The genome of B. licheniformis CBA7126 was 4,216,391 bp long with a G + C content of 46.24 mol% (Table 1). The genome is predicted to contain two contigs of 4,209,959 and 6,972 bp. Strain CBA7126 genome contained 4,276 coding sequences, 24 rRNA genes (8 of the 16S-5S-23S RNA gene operon), and 81 tRNA genes (Figure 1). For functional classification, the genome of strain CBA7126 was analyzed using the Cluster of Orthologous Groups (COG) database (http://www.ncbi.nlm.nih.gov/COG/), and 3,743 genes were annotated. The annotated genes belonged to the following categories: function unknown (S; 884 genes), general function prediction only (R; 344), transcription (K; 319 genes), carbohydrate transport, and metabolism (G; 316 genes), amino acid transport and metabolism (E; 298 genes), inorganic ion transport and metabolism (P; 219 genes), energy production and conversion (C; 180 genes), replication, recombination, and repair (L; 140 genes), and secondary metabolite biosynthesis, transport, and catabolism (Q; 62 genes) (Supplementary Table 1). In addition, SEED viewer version 2.0 revealed that >9% of the major categories contained genes required for metabolism of “carbohydrates” (610 genes), “amino acids and derivatives” (457 genes), and “cofactors, vitamins, prosthetic group, pigments” (280 genes) (Supplementary Figure 1). A total of 193 CAZyme-encoding genes were annotated using dbCAN, including five for auxiliary activities (AAs), 39 for carbohydrate-binding modules (CBMs), 36 for carbohydrate esterases (CEs), 68 for glycoside hydrolases (GHs), 39 for glycosyl transferases (GTs), and 6 for polysaccharide lyases (PLs).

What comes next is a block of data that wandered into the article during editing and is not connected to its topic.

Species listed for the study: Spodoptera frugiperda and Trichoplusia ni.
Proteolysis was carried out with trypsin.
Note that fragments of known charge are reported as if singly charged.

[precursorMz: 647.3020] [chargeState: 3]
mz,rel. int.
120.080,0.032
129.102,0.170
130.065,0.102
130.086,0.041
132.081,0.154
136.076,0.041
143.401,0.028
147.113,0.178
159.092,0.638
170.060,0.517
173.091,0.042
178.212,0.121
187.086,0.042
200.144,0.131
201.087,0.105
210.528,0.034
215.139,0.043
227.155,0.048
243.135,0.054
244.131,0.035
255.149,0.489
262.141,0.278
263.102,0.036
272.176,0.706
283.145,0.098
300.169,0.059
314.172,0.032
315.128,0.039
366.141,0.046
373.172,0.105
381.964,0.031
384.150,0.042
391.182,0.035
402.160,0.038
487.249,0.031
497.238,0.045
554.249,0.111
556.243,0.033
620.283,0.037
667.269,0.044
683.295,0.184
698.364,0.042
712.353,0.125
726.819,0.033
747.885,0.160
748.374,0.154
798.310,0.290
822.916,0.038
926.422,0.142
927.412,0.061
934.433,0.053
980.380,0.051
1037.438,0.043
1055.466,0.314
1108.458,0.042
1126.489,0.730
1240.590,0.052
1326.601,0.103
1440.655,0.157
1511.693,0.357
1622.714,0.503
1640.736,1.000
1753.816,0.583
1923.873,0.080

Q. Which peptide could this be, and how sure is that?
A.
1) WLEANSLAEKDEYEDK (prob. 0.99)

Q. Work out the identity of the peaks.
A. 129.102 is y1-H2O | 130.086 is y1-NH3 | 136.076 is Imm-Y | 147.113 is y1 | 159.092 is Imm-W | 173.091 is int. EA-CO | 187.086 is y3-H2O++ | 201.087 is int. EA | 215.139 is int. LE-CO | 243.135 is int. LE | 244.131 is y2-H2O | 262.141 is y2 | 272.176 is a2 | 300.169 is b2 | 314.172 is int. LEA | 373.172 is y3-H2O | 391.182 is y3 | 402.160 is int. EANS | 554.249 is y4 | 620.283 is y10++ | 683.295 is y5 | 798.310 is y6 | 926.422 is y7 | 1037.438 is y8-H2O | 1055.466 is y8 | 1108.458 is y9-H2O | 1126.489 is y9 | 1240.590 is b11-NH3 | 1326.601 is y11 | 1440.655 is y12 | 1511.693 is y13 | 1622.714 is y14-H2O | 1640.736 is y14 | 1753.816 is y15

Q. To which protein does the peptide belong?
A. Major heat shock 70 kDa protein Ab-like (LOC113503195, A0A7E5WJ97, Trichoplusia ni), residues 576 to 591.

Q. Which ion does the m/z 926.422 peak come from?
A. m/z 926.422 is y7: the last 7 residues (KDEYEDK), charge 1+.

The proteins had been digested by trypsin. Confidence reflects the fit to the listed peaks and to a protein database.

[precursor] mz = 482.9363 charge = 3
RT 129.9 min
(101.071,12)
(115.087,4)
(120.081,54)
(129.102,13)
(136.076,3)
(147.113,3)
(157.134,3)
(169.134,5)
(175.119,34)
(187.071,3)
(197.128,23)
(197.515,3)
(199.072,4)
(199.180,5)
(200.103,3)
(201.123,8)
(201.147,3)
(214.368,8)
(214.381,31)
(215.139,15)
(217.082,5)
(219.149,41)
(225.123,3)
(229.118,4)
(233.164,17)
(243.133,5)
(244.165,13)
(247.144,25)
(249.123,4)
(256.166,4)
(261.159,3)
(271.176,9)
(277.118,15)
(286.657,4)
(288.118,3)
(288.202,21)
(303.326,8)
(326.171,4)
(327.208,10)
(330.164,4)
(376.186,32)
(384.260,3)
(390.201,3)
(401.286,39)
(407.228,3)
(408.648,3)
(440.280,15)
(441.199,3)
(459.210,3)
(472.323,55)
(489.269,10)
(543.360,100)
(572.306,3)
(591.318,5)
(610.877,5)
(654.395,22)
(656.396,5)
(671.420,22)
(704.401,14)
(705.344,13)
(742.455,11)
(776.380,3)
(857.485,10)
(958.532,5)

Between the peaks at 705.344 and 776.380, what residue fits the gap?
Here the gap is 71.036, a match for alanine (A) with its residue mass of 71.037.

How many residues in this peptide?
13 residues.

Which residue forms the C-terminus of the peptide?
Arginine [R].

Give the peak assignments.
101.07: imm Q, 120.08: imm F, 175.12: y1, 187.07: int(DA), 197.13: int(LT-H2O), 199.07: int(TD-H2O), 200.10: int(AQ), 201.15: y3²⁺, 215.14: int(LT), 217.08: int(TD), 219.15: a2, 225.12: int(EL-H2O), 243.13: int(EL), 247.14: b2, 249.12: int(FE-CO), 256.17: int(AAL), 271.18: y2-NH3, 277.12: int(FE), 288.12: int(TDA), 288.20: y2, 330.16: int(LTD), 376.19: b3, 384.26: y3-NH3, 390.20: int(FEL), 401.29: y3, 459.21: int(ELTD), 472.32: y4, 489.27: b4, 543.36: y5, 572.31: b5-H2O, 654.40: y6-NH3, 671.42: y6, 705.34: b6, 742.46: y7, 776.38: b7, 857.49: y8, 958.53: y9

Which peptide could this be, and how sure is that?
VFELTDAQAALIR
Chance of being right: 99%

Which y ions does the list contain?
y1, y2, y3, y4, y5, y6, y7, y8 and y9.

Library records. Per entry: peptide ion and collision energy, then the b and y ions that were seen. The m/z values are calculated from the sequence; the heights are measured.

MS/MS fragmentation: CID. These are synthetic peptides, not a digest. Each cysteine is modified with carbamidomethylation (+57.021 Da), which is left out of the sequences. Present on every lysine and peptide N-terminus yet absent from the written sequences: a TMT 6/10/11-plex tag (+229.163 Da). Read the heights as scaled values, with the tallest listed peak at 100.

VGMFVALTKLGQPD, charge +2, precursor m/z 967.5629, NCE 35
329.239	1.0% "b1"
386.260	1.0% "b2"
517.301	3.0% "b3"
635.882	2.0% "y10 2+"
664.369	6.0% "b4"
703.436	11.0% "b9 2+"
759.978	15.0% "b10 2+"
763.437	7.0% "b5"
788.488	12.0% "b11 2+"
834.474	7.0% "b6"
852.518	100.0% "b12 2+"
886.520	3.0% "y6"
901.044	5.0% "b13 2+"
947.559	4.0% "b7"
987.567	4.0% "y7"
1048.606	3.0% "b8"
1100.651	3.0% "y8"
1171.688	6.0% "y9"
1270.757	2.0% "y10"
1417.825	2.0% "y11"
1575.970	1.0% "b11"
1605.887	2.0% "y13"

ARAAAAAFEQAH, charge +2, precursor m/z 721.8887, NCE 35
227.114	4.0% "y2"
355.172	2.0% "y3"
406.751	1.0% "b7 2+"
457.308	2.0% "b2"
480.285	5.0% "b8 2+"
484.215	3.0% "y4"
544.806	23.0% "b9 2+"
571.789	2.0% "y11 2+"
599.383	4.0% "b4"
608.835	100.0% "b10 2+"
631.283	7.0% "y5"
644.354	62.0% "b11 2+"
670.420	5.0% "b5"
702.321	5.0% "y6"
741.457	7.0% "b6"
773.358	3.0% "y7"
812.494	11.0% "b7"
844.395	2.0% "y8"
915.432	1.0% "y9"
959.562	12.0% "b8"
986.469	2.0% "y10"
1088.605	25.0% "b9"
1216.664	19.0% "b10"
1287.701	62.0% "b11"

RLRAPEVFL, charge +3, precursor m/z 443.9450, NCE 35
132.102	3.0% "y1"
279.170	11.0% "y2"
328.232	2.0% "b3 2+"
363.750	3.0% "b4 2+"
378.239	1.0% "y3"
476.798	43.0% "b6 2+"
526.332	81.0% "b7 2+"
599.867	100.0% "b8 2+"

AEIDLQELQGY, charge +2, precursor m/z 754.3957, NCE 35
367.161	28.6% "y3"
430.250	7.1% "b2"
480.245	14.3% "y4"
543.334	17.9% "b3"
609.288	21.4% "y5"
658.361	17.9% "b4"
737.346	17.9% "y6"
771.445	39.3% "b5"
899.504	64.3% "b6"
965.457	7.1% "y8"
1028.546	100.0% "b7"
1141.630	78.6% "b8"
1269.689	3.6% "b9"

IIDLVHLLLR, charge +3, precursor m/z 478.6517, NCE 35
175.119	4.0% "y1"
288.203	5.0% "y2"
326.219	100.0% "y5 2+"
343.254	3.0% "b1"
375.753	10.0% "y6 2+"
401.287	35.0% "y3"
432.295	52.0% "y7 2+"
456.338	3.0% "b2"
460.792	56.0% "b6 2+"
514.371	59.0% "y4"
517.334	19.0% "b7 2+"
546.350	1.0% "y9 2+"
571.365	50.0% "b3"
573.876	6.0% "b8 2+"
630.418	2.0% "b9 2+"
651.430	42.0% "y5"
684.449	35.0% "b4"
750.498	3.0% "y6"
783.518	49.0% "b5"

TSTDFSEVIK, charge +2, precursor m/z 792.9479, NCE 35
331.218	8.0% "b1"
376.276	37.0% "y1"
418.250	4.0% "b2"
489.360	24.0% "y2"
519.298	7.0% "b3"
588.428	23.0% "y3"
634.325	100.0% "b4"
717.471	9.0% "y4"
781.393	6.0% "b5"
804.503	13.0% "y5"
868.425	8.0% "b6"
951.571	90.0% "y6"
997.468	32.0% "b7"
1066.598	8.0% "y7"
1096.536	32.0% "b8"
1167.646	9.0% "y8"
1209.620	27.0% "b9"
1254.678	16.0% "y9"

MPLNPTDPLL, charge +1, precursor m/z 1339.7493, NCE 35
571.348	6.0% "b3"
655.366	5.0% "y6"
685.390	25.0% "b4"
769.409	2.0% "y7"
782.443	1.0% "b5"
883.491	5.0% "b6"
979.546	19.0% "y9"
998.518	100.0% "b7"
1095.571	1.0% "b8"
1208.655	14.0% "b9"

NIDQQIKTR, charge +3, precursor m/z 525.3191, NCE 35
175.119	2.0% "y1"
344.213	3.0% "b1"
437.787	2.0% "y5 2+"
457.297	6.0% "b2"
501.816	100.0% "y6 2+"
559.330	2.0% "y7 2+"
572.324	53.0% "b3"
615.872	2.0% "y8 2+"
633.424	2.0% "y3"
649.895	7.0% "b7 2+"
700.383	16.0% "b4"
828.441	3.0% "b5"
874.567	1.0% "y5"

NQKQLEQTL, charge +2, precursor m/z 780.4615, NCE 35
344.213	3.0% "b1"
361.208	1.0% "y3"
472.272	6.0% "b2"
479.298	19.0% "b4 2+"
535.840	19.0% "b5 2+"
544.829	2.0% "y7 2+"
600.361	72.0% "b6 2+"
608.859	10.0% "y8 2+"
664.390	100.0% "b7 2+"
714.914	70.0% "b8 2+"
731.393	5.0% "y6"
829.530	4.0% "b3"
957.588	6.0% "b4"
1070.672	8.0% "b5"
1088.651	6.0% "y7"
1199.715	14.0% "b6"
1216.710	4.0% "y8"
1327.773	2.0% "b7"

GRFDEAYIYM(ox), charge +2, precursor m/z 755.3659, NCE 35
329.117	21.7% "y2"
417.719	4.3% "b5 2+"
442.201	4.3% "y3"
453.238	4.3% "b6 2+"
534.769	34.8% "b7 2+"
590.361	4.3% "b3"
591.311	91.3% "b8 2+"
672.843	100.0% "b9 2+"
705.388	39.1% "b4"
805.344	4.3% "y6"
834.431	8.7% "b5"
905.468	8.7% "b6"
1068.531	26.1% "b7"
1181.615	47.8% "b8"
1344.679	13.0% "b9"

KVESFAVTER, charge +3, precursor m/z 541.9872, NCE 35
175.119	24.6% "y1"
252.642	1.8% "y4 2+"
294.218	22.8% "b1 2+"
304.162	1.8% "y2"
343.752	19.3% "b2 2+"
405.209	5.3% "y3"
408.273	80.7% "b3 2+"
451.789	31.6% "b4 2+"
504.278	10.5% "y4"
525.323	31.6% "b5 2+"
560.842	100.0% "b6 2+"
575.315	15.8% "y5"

Figure 1. Graphic circular map of the Bacillus licheniformis CBA7126 genome. The outer circle shows RNA genes (red, tRNA; blue, rRNA) and genes on the sense and antisense strands (colored according to COG categories), shown from the outside of the circle to the center. The inner circle shows the GC skew, with yellow and blue indicating positive and negative values, respectively; the GC content is indicated in red and green. This genome map was visualized using CLgenomics 1.55 (Chun Lab Inc.).
Comparative Genomic Data